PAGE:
The binding and aspiration goal across all projects is the transformation of the city at scale through a new approach of responsive governance that combines various formats of stakeholder engagement and efforts to standardise information integration from pilots towards holistic policy-development and innovation.
CartujaQanat is a key pilot project at the heart of this approach due to develop a set of solutions for innovative management and revitalisation of public spaces and the production of new technological renewable solutions for cooling outdoor spaces.
In the context of the project, Sevilla is using its metropolitan water company, EMASESA, to provide three key solutions to contemporary urban challenges:
- Governance and coordination of actors: As a metropolitan company EMASESA has access to the metropolitan area of Sevilla. This means that it is the ideal project coordinator to ensure access to human and other resources, access to information and transferability of the solutions provided by the University of Sevilla and the other technical partners.
- Technical innovation: Water has been traditionally used a cooling agent throughout the centuries. Nevertheless re-learning to living with water has re-emerged as an urgent parameter of problem-solving for the vicious cycle of extreme-heat, drought and flooding that is the number one problem in cities around the world. With the context of CartujaQanat EMASESA is partnering with the University of Sevilla to built and procure a diverse set of technical solutions including new penetrable materials, water-movement equipment coupled with renewable-energy solutions to deliver a complete proposal for low-energy public-space cooling systems that can be retrofitted at various scales. EMASESA will thereafter be a co-driver in adapting these solutions across the city and beyond.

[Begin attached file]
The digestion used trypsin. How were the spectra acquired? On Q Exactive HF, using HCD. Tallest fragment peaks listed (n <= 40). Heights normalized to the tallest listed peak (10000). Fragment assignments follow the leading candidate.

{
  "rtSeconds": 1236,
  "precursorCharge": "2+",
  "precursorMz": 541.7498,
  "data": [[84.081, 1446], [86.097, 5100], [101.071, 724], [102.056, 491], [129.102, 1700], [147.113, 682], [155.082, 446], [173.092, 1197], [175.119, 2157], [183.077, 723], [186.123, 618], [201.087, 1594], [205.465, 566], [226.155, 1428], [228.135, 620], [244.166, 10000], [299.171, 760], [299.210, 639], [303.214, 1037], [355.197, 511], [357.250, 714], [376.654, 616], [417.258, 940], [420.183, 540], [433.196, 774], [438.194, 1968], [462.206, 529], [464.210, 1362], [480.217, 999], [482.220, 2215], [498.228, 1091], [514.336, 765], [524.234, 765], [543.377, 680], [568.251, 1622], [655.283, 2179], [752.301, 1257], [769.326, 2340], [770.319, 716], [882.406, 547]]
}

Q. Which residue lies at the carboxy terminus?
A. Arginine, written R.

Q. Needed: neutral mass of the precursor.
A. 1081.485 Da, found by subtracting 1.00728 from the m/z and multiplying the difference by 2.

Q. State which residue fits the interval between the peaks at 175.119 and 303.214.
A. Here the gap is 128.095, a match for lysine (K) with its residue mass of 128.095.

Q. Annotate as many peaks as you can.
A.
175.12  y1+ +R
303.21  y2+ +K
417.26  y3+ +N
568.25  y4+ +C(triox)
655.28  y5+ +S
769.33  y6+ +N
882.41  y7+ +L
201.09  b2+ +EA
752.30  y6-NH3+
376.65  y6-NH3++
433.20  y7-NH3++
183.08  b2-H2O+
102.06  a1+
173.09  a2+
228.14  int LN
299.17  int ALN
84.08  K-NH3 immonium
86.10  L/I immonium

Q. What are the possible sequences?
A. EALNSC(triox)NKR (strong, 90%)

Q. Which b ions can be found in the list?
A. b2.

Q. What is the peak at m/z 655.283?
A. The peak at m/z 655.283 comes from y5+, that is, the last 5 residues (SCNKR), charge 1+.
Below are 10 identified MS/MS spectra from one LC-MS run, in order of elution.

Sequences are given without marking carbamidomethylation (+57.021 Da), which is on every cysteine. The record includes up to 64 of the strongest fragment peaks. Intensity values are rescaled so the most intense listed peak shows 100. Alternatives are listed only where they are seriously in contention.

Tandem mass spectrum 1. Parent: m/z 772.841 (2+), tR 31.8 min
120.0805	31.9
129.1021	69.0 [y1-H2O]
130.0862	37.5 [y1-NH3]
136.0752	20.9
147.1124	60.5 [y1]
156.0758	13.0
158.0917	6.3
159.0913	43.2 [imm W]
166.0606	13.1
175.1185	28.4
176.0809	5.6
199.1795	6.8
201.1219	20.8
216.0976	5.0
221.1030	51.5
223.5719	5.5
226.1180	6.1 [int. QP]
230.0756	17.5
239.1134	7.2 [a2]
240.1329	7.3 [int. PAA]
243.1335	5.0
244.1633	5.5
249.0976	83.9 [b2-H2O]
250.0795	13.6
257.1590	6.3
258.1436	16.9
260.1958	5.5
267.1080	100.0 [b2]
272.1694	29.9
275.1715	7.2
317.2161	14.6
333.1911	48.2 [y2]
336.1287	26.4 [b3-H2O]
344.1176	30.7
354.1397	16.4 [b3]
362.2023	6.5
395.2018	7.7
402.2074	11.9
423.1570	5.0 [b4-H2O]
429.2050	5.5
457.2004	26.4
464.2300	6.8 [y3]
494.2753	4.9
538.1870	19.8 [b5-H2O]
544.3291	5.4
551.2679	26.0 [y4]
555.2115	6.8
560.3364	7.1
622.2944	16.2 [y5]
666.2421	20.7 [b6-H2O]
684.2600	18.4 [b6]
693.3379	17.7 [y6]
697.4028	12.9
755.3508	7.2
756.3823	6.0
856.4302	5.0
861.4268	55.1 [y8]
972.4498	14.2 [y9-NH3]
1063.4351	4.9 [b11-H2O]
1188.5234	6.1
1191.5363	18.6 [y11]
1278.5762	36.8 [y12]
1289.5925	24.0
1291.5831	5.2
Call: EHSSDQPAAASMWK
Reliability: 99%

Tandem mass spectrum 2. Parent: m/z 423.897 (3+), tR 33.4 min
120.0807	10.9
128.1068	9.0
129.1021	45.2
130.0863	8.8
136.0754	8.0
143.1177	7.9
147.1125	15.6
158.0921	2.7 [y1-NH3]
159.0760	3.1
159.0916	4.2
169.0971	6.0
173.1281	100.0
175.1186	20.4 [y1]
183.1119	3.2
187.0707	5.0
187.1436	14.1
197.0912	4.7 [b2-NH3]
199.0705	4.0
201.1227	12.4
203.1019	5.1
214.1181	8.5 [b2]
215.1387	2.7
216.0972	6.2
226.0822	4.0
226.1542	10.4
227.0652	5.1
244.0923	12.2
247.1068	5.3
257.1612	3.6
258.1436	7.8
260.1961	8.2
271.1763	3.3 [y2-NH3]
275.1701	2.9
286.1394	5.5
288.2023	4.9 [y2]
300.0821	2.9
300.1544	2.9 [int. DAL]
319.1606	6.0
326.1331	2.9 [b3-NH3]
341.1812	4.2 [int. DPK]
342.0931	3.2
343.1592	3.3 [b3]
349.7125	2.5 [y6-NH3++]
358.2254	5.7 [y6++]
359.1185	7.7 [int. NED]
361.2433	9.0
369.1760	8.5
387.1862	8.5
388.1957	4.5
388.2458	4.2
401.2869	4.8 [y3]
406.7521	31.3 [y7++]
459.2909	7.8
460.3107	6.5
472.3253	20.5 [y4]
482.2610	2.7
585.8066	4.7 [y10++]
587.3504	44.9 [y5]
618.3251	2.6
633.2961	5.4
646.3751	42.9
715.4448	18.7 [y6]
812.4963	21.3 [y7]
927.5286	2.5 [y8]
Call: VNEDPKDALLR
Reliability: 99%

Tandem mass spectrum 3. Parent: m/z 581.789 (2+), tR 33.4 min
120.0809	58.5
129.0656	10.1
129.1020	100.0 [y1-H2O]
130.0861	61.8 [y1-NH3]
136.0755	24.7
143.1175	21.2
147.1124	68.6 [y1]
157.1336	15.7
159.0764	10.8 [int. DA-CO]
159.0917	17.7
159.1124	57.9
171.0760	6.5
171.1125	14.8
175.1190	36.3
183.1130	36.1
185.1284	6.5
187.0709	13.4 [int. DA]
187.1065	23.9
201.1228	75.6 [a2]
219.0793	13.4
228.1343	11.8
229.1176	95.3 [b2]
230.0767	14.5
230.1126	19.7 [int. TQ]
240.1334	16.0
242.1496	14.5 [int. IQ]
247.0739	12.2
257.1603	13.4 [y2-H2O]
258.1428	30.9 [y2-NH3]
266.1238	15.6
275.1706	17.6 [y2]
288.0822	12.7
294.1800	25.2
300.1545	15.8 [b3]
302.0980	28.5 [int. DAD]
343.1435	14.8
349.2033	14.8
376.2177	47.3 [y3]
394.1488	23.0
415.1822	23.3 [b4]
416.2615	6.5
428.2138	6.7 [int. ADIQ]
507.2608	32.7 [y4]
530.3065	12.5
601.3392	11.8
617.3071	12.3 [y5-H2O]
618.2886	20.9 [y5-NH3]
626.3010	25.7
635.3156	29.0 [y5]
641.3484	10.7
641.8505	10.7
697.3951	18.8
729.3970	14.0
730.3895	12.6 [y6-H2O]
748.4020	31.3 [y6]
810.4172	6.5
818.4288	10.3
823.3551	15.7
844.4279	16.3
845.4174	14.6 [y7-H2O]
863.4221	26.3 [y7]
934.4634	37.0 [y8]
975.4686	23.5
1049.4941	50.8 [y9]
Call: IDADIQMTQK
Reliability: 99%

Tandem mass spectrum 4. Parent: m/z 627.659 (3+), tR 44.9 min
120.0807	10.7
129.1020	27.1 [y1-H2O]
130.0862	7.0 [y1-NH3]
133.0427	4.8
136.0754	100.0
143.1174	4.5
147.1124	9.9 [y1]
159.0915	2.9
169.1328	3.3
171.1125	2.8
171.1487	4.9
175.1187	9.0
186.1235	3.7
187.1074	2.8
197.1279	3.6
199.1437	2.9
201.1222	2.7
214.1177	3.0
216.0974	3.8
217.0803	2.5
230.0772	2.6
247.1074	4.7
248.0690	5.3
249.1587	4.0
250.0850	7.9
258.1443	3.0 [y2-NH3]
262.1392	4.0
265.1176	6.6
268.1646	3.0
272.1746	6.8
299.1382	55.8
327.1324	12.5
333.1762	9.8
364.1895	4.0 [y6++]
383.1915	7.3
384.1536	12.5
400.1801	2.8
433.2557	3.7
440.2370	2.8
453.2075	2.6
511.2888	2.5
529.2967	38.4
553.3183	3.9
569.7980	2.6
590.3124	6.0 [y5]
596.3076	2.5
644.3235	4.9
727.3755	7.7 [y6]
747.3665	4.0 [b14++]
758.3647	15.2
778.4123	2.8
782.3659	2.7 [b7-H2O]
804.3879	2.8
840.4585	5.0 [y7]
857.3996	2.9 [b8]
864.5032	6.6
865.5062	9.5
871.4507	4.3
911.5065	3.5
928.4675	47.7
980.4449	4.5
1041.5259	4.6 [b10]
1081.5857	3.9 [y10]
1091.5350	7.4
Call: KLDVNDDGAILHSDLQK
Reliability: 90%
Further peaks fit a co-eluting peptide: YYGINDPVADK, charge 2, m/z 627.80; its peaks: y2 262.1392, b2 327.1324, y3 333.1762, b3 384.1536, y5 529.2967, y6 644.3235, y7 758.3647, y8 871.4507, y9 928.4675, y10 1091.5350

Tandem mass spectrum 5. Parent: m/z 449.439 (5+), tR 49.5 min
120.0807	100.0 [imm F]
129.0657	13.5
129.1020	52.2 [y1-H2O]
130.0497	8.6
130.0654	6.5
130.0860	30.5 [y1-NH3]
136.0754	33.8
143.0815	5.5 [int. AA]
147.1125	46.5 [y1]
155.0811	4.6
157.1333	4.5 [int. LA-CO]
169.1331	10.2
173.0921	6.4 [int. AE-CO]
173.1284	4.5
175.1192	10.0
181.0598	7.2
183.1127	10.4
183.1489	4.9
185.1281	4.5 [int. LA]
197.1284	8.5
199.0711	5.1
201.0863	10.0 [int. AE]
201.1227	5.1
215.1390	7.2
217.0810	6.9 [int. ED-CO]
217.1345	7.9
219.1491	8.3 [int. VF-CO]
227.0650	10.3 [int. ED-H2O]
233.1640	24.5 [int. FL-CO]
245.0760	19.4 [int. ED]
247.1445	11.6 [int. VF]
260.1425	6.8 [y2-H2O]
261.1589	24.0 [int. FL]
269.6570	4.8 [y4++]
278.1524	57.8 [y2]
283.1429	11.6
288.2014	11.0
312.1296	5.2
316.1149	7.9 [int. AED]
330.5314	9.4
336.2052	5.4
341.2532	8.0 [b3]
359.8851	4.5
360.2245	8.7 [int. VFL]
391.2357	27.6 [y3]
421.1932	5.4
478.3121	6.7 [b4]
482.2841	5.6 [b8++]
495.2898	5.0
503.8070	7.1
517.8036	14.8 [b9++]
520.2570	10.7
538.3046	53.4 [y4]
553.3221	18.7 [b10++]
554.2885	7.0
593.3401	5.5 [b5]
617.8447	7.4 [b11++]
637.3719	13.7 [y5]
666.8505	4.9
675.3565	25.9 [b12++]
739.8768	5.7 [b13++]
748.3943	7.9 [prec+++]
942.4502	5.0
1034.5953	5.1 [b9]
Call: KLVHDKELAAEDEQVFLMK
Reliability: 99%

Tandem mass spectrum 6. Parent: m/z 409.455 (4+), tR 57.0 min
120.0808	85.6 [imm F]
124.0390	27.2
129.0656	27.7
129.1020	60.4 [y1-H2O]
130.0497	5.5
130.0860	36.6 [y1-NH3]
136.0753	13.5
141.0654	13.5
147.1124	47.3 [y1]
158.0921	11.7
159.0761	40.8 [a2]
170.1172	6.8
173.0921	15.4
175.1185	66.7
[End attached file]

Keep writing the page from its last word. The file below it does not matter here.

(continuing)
- Integrated management of funding and financing: Part of the Urban Innovative Actions agenda is to encourage government transformation in order to equip governments in managing and reducing risk. Within this context the City of Sevilla in partnership with EMASESA is developing and implementing an integrated management approach when it comes to the use of the project funding. In other words as the project develops it is horizontally integrated to serve the same strategic goals related to social equity, safety and liveability in 21st C Sevilla. In this manner the company multiplies the original investment made for the formation of one complete solution by matching it to similar investments and know-how from the business and social community of Sevilla.
Expanding the understanding of ‘water management’ and through the integrated use of funding EMASESA is using the UIA project to become a strong strategic and operational arm in urban transformation using water as a resource for innovation. By helping to improve the city’s resilience to risks such as extreme heat and water management through the lenses of social equity and shared prosperity EMASESA is pointing to a redefinition of the traditional role of utilities as vehicles of transformative urban governance in the 21st Century.